Part 4: Anxiety and depressive symptoms:
Patient Health Questionnaire (PHQ-9: The PHQ-9 is one of the most psychometrically sound and robust screening tools, developed by Spitzer et al. (1999) (18) which is one the most widely used instruments for assessing depressive disorder globally including Bangladesh (19,20). This scale consists of nine items regarding problems related to depression symptomatology over the past two weeks (e.g., “Thoughts that you would be better off dead, or of hurting yourself in some way?”) with a four-point Likert scale ranging from 0 (Not at all) to 3 (Nearly every day). The total score was obtained by the summating raw score from each contract ranging from 0 to 27. In the present study, those scoring moderate to severe (≥10) were classed as having depressive symptoms (21).
Generalized Anxiety Disorder (GAD-7): The GAD-7 is one of the most psychometrically sound and robust screening tools, developed by Spitzer et al. (2006) (22) and used in different countries including Bangladesh for assessing anxiety disorder (23,24). The scale comprises seven items regarding problems related to anxiety symptomatology over the past two weeks (e.g., “Feeling afraid as if something awful might happen?”) with a four-point Likert scale ranging from 0 (Not at all) to 3 (Nearly every day). The total score was obtained by the summating raw score from each contract ranging from 0 to 21. In the present study, those scoring moderate to extremely severe (≥10) were classified as having anxiety disorder positive (22).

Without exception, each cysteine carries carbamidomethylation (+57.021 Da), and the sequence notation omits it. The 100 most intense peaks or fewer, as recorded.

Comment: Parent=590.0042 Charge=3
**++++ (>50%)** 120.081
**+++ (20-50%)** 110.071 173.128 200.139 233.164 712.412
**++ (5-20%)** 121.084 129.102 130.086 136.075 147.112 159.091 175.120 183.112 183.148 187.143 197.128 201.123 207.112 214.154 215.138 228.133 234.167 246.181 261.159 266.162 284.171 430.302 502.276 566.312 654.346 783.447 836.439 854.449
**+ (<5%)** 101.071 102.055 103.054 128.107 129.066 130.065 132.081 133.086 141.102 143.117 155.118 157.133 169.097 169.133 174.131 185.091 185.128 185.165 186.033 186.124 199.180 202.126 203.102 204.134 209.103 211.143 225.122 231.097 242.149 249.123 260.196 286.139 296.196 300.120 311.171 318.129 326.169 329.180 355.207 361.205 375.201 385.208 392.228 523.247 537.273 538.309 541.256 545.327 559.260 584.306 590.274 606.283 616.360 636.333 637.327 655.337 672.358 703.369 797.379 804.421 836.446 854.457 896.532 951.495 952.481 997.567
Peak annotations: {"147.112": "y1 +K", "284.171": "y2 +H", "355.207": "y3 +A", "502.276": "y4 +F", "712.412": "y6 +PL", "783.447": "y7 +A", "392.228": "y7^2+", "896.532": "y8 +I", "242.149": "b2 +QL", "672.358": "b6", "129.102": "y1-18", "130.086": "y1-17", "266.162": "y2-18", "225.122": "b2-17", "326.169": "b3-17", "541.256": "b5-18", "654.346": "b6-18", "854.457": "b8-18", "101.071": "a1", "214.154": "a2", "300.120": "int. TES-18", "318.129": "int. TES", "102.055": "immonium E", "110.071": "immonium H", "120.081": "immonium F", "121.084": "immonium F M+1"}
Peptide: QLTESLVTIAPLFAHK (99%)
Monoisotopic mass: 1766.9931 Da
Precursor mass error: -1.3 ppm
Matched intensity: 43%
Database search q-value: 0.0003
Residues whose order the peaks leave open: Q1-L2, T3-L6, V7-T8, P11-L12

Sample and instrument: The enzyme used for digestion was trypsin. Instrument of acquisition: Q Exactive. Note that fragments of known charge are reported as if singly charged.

Statistical analysis was conducted using SPSS version 24.0. Descriptive statistics was performed for categorical variables (i.e., frequency and percentage), and for continuous variables (i.e., mean and standard deviation). Chi-square test and t-test were used in case of categorical variables and continuous variables, respectively to investigate the relationship between dependent and independent variables. Binary multiple logistic regressions were performed with a 95% confidence interval to determine the significant associations between categorical dependent and independent variables. Multicollinearity problems among independent variables in multiple logistic model was checked by standard error (SE) suggested by Chan (25). The association of variables was considered statistically significant if the two-sided p-value was less than 0.05.